Archive for March, 2010

Disclosing ObamaCare’s impact

March 29, 2010

Now is the time (if it wasn’t weeks ago) for investor relations people to get on top of the question: What impact will President Obama’s healthcare overhaul have on our companies?

The ObamaCare question will be asked in first-quarter conference calls and one-on-one conversations, and companies ought to disclose the material impacts either before first-quarter earnings or in their normal reporting.

Already the disclosures have begun to emerge after the president’s March 23 signing of the new government framework for health insurance. For example:

  • AT&T said Friday it will take a $1 billion noncash charge  when it reports first-quarter earnings. In a brief 8-K, the phone company  said the charge reflects loss of a tax benefit for subsidizing retiree healthcare costs. AT&T also said it will review its health benefits in light of the new law and the added tax burden.
  • 3M issued a news release and filed with the SEC on Friday, saying it expects an after-tax charge of $85 to $90 million, about 12 cents a share, when it reports first-quarter results. 3M did a more thorough job of explaining: ObamaCare eliminates a tax benefit for company payments that subsidize retiree prescription drug coverage. Under the new law, the extra tax bite doesn’t hit until 2013, but the change reduces the value of a deferred tax benefit on 3M’s books, so GAAP requires a charge now.
  • Caterpillar filed an 8-K estimating its tax hit at approximately $100 million, again to be recognized in Q1. Deere & Co. estimated its charge at $150 million, AK Steel at $31 million … and we can expect many more.

These filings with the SEC are not about politics, but bookkeeping, of course. Just another development that may require an 8-K and explanation in the next 10-Q. But editorial writers were quick to seize on the announcements as an “I told you so” moment on ObamaCare (The Wall Street Journal here, Investors Business Daily here). And now Congress wants to call these evil companies on the carpet for – the horror – disclosing the cost of the new healthcare law in a timely manner.

Update: The American Benefits Council, speaking for 300 large employers, on Monday called for repeal of the tax increase related to retiree prescription benefits. White House response: Buzz off.

Without wading further into the swamps of Washington, let’s just pay attention to our own duty as investor relations people: Each of us should be asking internally – if we haven’t already – what impact the health overhaul law will have. And how we need to disclose that, either now or with our upcoming quarterly results.

In a broader way, investors will be looking to companies in the biopharma, medical equipment, hospital and other health industries to provide analysis and forward-looking perspective on how ObamaCare will help (or hurt) future results.

© 2010 Johnson Strategic Communications Inc.

I-bankers & God’s work

March 18, 2010

A little commentary tucked into today’s Wall Street Journal (p.C4) riffs on Lloyd Blankfein’s statement last fall about investment bankers “doing God’s work” – and may hold a lesson, too, for investor relations professionals and our companies.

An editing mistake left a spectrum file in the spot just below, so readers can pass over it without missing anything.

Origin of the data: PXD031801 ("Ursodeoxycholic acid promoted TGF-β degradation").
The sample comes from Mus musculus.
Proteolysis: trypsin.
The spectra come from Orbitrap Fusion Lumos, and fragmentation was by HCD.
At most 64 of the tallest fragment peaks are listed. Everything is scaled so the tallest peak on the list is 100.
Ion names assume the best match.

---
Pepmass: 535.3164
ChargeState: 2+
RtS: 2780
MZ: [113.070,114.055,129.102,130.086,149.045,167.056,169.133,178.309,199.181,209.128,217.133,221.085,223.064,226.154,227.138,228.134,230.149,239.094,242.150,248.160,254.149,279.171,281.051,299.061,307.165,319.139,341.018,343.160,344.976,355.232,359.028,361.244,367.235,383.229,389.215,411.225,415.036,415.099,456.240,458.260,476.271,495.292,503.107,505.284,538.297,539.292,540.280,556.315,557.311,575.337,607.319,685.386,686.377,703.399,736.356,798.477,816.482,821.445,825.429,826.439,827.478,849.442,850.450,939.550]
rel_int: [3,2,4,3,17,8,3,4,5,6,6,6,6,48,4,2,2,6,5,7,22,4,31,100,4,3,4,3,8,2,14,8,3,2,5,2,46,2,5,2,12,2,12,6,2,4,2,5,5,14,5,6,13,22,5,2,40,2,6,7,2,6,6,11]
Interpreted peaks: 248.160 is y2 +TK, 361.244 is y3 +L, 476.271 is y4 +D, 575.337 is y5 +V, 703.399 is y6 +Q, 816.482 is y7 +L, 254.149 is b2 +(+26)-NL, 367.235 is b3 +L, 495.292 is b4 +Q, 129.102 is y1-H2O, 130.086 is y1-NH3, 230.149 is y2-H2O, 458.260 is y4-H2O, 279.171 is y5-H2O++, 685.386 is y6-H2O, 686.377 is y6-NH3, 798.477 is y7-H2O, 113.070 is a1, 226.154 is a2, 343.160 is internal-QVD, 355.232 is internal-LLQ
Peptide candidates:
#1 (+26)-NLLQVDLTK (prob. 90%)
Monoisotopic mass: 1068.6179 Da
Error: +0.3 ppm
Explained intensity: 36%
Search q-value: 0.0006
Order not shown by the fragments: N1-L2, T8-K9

John Terrill, who heads the Center for Integrity in Business at Seattle Pacific University, shares his thoughts on i-bankers doing good through their work:

Investment banking, if it meets its objective of capital matchmaking, can move, ought to move, capital around in ways that allow communities to flourish.

Terrill says benefiting society in business is about aligning what you do with broader purposes, realizing, “Hey, my work has a purpose beyond the paycheck.”

Asked how to measure whether investment bankers are contributing to the common good, Terrill focuses on integrity – a oneness between purpose and action. This test also applies to corporations and their messaging for investors.

Terrill says integrity consists of three layers:

The first two layers are associated with damage control – compliance with the law and acting appropriately when there is no law. But, as others have pointed out … there is a third layer that is focused on mission control. Mission control is pursuing the good, aligning the mission of the organization and the good of society.

Disclosure focusing on corporate social responsibility is a growing concern for investor relations staffs – amid regulatory pressures (such as the recent SEC guidance on  climate change disclosure) and interest from institutional investors.

Terrill’s three “layers” suggest a useful framework for reporting on corporate interactions with society:

  1. Compliance with the law,
  2. Standards of conduct that go beyond the law, and
  3. The company’s broad mission in serving customers and providing products or services to society.

Disclosure to investors would tie any specific issues in with business performance – near and longer term – which would include regulatory threats, costs of compliance and effects on customer relationships.

The Terrill essay referenced by the WSJ article, “The Moral Imperative of Investment Banking,” offers additional comments.

© 2010 Johnson Strategic Communications Inc.